Reviews Comments: Rinse and repeat gameplay brings down a good game.
Rinse and repeat gameplay brings down a good game.
Let's get this out of the way. I'm a long-time CRPG fan, and played through the original DAO five times. I am disappointed that the sequel took a step towards more action-oriented gameplay, but this does not inherently make Dragon Age 2 a bad game. I try to review it here on its own merits. The familiar Bioware strengths are here: strong writing, relatable characters, and the freedom to turn your character into a personality of your choosing. I especially liked how Hawke defaults to a tone you've set with your previous choices. There is also a lot to do, and although many of the quests are of the pedestrian mailman variety, there is at least 30+ hours of rewarding content here. The combat, while fairly fun, gets repetitive really fast. In most hostile encounters, once the initial enemy mob has been dealt with, more bad guys spawn in from random locations around the battlefield, leaving very little room for tactical finesse. You do have the option of micromanaging your team to build destructive cross-class combos, but the process of doing so seems poorly thought out and disingenuous, not to mention unnecessary unless you're playing on the harder difficulties. The story, while solidly written, is less epic than the world-saving antics of DAO. This is not bad in itself, but it often fails to set clear goals for the main character (and player) beyond the process of gaining wealth and influence to secure a future for your family in a foreign land. Some of the plot twists involving the political maneuverings of Kirkwall, don't do a very good job of making you care about what is going on. Also, you are often faced with situations where you have four or five quests open in a particular area and constantly switching between them, further disjointing the flow of the plot. The repetitiveness of the combat is exacerbated by the fact that you'll mostly be fighting in the same recycled areas, with just different zones blocked off. The rapid development cycle probably contributed, although the main reason was probably to fit the game onto a single disc. So, repetitive combat, bland quests, and even recycled maps. All of these contributed to me feeling quite bored at times. While the production values are excellent, the initial release is buggy. It's an above average release in any case, but I doubt I will be completing DA 2 five times. 8/10.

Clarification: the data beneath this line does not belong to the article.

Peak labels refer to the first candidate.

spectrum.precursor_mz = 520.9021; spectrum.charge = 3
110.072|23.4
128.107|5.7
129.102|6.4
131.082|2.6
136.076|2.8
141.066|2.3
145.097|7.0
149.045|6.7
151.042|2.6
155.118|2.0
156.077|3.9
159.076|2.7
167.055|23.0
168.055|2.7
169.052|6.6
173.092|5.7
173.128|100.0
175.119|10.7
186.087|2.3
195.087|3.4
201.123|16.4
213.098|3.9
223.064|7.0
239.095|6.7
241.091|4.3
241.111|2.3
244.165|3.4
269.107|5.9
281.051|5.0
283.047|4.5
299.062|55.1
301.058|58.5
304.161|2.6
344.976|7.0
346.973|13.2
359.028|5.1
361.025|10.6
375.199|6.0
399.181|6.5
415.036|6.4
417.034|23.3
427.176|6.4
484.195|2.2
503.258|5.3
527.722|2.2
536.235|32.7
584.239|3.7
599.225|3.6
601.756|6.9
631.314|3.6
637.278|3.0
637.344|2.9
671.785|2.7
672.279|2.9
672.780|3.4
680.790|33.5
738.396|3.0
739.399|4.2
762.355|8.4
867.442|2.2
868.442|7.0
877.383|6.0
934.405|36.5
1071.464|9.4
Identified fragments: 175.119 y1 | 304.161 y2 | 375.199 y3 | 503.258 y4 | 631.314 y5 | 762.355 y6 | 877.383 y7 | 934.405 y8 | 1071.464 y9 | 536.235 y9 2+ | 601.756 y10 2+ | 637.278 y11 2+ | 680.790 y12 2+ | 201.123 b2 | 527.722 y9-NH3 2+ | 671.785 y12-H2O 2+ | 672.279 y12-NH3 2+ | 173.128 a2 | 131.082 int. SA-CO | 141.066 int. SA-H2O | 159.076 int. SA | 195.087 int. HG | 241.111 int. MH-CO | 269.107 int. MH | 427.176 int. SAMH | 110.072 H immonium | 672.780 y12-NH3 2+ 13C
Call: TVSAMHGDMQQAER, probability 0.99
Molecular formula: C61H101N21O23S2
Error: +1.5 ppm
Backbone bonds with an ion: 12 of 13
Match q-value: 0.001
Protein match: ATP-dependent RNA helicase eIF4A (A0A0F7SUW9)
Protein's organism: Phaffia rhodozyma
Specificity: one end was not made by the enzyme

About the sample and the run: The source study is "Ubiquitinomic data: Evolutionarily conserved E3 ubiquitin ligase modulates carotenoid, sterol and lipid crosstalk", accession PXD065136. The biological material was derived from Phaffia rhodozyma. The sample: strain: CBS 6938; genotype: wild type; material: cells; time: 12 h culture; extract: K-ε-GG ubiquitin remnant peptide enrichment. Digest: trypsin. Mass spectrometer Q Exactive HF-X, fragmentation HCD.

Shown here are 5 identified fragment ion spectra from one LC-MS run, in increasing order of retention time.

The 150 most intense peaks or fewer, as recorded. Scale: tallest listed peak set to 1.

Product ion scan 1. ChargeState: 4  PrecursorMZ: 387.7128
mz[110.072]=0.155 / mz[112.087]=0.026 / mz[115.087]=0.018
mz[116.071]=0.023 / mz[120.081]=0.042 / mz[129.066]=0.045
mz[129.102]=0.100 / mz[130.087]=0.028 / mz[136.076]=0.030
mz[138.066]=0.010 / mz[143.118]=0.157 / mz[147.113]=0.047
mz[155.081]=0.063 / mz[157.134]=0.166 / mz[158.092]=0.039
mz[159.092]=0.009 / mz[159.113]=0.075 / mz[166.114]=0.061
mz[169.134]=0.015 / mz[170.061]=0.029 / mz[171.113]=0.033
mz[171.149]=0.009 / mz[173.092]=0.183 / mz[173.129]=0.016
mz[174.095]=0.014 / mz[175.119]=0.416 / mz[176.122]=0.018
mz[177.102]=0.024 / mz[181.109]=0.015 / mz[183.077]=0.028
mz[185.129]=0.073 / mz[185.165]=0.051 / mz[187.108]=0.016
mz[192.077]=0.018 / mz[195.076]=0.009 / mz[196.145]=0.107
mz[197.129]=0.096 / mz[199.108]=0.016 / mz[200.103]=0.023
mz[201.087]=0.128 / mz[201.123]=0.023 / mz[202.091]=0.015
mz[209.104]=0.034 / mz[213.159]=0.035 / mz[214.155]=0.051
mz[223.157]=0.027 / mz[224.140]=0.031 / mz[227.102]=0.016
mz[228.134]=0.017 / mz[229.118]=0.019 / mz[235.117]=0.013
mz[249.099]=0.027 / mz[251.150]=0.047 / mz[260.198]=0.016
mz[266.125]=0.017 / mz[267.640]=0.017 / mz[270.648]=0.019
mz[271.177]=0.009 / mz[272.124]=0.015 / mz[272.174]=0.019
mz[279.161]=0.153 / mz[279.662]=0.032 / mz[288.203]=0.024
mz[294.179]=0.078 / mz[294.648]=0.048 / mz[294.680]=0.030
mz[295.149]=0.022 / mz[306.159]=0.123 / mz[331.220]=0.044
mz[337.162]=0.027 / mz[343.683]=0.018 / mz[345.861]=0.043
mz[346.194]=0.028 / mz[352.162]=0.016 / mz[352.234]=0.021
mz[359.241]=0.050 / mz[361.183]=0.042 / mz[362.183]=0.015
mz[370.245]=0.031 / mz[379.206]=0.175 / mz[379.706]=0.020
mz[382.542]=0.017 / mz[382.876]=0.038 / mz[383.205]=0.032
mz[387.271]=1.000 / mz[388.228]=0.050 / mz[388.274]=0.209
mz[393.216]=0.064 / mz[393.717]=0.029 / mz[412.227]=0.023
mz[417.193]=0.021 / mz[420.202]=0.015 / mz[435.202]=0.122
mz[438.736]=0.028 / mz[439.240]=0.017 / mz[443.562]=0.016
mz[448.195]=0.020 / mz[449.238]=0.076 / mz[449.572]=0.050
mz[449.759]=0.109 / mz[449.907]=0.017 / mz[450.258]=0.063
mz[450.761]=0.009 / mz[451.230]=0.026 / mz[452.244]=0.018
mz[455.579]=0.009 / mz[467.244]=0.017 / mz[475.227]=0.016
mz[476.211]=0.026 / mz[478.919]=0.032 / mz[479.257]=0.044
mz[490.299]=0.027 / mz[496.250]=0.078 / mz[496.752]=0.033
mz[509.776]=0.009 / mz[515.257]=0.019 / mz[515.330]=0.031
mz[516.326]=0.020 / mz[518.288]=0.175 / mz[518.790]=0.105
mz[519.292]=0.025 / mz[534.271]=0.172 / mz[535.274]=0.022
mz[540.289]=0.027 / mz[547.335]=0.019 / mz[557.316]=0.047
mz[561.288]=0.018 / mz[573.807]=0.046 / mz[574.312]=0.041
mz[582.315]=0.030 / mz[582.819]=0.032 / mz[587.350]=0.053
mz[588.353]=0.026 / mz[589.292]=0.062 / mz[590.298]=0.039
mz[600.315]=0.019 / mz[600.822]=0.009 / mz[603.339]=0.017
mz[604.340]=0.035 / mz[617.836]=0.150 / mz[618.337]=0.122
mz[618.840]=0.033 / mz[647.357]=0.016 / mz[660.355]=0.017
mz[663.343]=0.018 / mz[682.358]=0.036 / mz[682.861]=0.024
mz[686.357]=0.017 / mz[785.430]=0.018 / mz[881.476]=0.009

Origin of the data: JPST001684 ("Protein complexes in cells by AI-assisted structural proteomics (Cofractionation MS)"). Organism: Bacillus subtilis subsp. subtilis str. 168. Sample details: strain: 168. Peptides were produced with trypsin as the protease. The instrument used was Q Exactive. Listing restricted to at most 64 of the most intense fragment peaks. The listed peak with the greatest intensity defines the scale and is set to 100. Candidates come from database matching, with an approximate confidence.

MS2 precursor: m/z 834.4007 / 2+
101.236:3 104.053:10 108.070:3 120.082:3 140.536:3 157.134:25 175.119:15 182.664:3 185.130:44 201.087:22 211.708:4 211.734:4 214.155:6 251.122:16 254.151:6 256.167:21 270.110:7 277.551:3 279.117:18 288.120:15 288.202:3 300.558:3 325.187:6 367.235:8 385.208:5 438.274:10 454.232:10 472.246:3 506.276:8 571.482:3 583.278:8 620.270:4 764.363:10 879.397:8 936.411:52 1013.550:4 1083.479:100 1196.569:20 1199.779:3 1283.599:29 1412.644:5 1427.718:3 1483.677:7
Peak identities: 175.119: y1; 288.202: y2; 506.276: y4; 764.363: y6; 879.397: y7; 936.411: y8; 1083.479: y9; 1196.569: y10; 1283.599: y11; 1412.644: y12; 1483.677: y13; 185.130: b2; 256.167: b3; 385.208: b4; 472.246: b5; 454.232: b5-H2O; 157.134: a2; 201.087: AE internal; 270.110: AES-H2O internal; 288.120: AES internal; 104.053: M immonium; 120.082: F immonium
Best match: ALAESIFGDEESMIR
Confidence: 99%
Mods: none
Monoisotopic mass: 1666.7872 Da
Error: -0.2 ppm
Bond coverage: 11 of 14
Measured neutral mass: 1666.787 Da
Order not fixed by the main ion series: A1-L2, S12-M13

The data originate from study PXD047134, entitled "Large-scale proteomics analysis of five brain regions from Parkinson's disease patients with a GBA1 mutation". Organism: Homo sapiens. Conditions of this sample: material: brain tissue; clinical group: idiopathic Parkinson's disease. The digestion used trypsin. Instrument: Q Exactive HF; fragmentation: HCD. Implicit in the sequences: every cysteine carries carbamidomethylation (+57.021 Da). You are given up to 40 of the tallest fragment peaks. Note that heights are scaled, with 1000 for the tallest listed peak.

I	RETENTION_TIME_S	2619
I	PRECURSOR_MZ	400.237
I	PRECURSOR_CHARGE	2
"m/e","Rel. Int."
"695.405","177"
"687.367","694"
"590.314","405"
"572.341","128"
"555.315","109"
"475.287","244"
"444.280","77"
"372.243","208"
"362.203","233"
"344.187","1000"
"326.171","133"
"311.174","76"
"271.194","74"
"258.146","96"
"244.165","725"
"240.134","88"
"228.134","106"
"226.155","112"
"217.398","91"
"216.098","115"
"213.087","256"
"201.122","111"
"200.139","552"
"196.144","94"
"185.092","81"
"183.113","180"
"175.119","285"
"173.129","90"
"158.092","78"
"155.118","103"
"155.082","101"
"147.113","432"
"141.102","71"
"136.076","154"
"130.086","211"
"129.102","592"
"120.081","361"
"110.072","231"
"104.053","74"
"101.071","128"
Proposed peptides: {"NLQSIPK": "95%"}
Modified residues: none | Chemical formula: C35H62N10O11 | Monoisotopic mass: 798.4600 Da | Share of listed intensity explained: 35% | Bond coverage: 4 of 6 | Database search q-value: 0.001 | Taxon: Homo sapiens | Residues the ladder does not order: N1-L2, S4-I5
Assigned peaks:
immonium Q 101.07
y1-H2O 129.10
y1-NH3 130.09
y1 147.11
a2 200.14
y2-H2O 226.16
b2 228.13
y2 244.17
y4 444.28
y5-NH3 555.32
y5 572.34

Completely agree with the replay value comment. I can't see me going back half as much as i did for Origins despite how much i enjoyed it.
comment #6913 Nuxx 19th Mar 11
I also agree about the repetitiveness. In Origins, combat was slower paced, but more tactical, especially since most enemies didn't fall as easily; in larger encounters, you would have to kill or incapacitate the enemies quickly or else your party members will die (such as when the Shrieks attack on the bridge in the Dead Trenches). In the sequel, I found there was more hacking and slashing, and fewer concerns such as neutralizing ranged attackers, positioning yourself or luring in the enemy. As for the areas, I decided to give up on the "Murder of Crows" quest and head for the endgame after seeing a varterral again convinced me I was replaying Merrill's Act 2 companion quest. It doesn't help that you spend the vast majority of the game in Kirkwall, and all of the plot events in the second or third act typically take place in somewhere you've been before.
comment #13600 Valiona 1st Apr 12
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